Sardinia Travel, Italy

Sardinia island coastal view, Italy

The Bear’s Stone, near Palau, Sardinia

Visit Sardinia

Sardinia is an increasingly popular holiday destination these days as it’s a short flight for Europeans, reasonably priced thanks to the limp Italian economy (though a strong euro doesn’t help), is home to a dramatic, mountainous interior and endless dazzling beaches (not just on the Costa Smerelda) lurking in tiny, protected coves and washed by calm, azur waters, great local cuisine (especially sea food or wild boar) and even the wine is acceptable.

The local Alghero cuisine has a strong Spanish influence since a colonisation in the 14th century. Even the street signs are Catalan as well as Italian.

Resort hotels in Sardinia are appearing around the two main towns of Cágliari and Alghero, both still quaint, interesting and cultured, but many tourists prefer to bring or hire a car and get off the beaten track, into the interior for hikes or mountain biking or cruise the coast in search of the perfect beach.

Sardinia’s coast is 1, 250 miles long (2, 000 kms) which is equal to about one quarter of mainland Italy’s total coastline. Sicily is the Mediterranean’s biggest island, Sardinia is second.

It’s halfway between Italy and North Africa, and has been occupied by many nations so has a unique, polychromatic character that is only vaguely related to Italy.

The Costa Smeralda (Emerald Coast) is spectacular, but so is much of the remaining island. In fact you could argue that herding the rich into their own corner of the island keeps prices down in the rest of the island – Sardinia hotels elsewhere are much better value!

Sardinian culture, old and new

Cagliari, Sardinia, Italy


Although it is not as rich in local colour as Sicily, Sardinia encompasses the charming old town of Cágliari – the capital, some culturally interesting mountain villages (such as Oristano’s Sartiglia Festival, a vivid three day costumed play with horseback parade) and a scattering of prehistoric structures – called Nuraghe – of indigenous people.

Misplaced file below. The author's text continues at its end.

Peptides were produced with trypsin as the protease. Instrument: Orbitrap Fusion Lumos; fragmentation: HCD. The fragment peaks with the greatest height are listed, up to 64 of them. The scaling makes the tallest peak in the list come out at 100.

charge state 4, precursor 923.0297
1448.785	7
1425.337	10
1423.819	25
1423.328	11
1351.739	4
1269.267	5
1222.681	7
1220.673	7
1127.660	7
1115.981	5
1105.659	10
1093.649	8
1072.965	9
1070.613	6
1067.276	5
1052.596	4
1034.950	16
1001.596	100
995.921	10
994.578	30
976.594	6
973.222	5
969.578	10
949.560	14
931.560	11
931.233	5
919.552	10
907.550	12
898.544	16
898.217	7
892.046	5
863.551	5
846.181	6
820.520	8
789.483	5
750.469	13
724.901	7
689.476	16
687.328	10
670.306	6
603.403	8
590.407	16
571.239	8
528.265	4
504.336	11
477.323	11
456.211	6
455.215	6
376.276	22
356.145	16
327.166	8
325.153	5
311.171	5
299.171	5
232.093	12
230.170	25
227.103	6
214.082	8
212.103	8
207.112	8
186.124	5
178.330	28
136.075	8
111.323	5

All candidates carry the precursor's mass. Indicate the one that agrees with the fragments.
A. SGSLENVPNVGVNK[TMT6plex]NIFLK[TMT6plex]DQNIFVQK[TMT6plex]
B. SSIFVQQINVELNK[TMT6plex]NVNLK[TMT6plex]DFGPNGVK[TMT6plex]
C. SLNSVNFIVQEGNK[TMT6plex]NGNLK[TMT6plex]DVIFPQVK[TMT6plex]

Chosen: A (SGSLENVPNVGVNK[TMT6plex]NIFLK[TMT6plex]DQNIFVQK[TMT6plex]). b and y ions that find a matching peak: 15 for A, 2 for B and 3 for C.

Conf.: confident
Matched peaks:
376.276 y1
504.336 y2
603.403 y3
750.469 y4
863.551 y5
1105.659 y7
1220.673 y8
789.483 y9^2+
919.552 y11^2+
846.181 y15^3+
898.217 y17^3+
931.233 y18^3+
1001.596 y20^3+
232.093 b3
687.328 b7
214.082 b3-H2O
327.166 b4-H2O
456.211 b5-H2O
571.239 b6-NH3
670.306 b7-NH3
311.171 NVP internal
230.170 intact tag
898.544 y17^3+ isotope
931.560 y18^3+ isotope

Sardinia guide, Nuraghic tomb, Italy

A Nuraghic tomb (1500BC), ‘Tomba dei Giganti’ in Coddu Vecchiu

Su Nuraxi (UNESCO World Heritage Site), near the village of Barúmini, is adjacent to the best Nuraghe on the island, a well preserved circular, fortified, stone palace encircled by a village and built around 1500 BC. It’s well worth a trip, though at 50kms from Cágliari it’s a hassle to get to unless you hire a car.

Inland Sardinia’s next best sight is another ancient offering, a prehistoric village housed inside a massive mountain cave at Tiscali, not too far from Oliena.

Nora (not to be confused with Nuoro), the partly submerged remains of an ancient Phoenician city, with a theatre and mosaic baths, is less dramatic than Su Nuraxi but a lot easier to reach, situated 40 kms along the sandy coast with plenty of good accommodation possibilities, including campsites.

Sardinia Beaches

Sardinia travel guide, Italy

Classic Sardinia beaches: crystal clear water with occasional limestone rocks and minimal waves

The coastline of Sardinia, not unlike neighbouring French Corsica, is pocked with gorgeous little white sand bays lapped by crystal turquoise waters, not only the pricey bit of the island, north-east Costa Smeralda.

Recently the Sardinian President prohibited any further building within two kms (1. 25m) of the sea, so hopefully this glorious coastline will continue unspoilt for a long time (or at least until a more corrupt politician gets into power).

Best Beaches